We live in a “representative democracy”, where the elected officials [in theory] should legislate reflective of the electorate that put them in office, unfortunately that doesn’t always work out. It’s exactly why there are ways for the “people” to redress issues, amend Laws or their Constitutions. It’s the democratic process.

      During the recent Chic-Fil-A controversy Rahm Emanuel stated that Chick-Fil-A didn’t reflect the “values” of Chicagoan’s. Oh really? Illinois just so happens to be one of the 32 States that passed a amendment to their Constitution stating that marriage was between one man and one woman. One elected pin head doesn’t speak for the entire population in Chicago or anywhere else. That’s why when they take the oath of office they swear to uphold the Constitution and Laws over them. Not to impose their own agenda.

      Lastly, there is a basis in all U.S. Law that “each State recognizes and abides by each others laws”. A Drivers License issued in one State is recognized by all other States, the same goes for marriage. Not to do so, would cause havoc throughout the Country. We now have 32 States that “only” recognizes a marriage is defined by one man and one woman, as it has been for more than 200 years. What happens to the other 18 States? Are the 32 State now obligated by Law to accept the law of the 18 States? What happens if someone from one of those 18 States relocates and moves into one of the 32 States? Are they now obligated to now accept that marriage, from another Sate simply because they moved into it?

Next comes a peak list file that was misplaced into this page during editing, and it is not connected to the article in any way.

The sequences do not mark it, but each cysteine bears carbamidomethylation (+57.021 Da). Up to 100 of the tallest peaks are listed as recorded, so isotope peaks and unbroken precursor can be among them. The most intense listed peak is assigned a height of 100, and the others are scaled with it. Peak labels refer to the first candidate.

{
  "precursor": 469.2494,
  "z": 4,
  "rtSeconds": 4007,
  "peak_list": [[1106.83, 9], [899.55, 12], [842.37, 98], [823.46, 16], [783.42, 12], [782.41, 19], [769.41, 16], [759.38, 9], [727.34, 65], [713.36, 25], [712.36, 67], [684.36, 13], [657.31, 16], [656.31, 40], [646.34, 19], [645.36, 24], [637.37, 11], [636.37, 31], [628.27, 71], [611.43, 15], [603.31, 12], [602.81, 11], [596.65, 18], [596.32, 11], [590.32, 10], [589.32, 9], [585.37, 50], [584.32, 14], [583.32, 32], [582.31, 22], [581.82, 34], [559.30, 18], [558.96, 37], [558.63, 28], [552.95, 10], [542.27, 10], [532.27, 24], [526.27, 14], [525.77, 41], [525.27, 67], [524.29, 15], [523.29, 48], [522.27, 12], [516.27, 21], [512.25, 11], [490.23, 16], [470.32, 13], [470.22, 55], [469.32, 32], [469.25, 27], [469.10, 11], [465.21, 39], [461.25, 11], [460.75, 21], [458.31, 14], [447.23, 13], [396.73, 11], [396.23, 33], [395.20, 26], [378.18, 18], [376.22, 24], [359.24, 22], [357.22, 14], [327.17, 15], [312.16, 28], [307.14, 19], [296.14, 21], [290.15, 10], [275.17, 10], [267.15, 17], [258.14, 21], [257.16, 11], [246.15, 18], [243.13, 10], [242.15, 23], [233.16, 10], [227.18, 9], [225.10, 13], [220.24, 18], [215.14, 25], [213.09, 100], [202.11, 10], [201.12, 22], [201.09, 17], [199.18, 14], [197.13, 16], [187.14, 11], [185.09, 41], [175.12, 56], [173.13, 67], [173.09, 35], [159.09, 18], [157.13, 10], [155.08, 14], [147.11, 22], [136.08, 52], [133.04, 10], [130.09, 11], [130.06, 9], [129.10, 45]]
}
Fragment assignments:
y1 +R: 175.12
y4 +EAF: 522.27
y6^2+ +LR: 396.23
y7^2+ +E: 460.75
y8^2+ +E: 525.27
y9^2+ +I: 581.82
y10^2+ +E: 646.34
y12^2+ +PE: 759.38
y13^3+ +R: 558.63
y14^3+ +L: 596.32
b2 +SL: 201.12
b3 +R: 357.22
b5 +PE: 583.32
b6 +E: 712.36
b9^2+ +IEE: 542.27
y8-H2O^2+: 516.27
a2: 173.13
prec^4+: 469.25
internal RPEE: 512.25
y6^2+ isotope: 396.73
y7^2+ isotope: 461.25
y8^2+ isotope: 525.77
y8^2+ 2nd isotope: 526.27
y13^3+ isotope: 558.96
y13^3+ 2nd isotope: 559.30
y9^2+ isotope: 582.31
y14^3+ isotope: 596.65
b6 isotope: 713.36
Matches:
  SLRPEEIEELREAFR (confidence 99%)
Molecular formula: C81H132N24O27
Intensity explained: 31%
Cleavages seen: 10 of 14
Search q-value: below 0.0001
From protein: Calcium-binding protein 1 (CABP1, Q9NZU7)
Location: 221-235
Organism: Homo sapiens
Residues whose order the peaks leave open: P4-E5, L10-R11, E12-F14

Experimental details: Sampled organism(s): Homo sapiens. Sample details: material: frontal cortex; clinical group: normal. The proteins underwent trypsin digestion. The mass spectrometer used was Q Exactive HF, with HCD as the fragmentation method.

Perhaps I misunderstood you position, it doesn’t seem to be logical or lawful the way I reading it.


      • No, my point is that the constitution is for the definition of the state, not the regulation.

        Something like the definition of “marriage” within the law should be outlined by the legislative body … who knows what regulations or advantages (or disadvantages) might be applied to married couples in 200 years? Why should we limit these things only to man+woman couples, versus couples of man+man or woman+woman? Who are we now, to decide how people hundreds of years from now should live? That’s why this should be left to the legislature, which is a more temporary way to define law.

        It hasn’t been brought up yet, but in my opinion, this whole marriage ammendment movement nullifies the feminism movement of the last 40 years. Think of it this way: many of us agree that a child brought up in a two-parent home is better off in the long run. But to say that gay marriage is bad, is saying that there’s something inherently different between having a mother and father as parents, versus having two mothers or two fathers. I think two loving parents, regardless of gender, are better than one. Limiting some children to only one parent, due to this definition of marriage, is detrimental to society overall.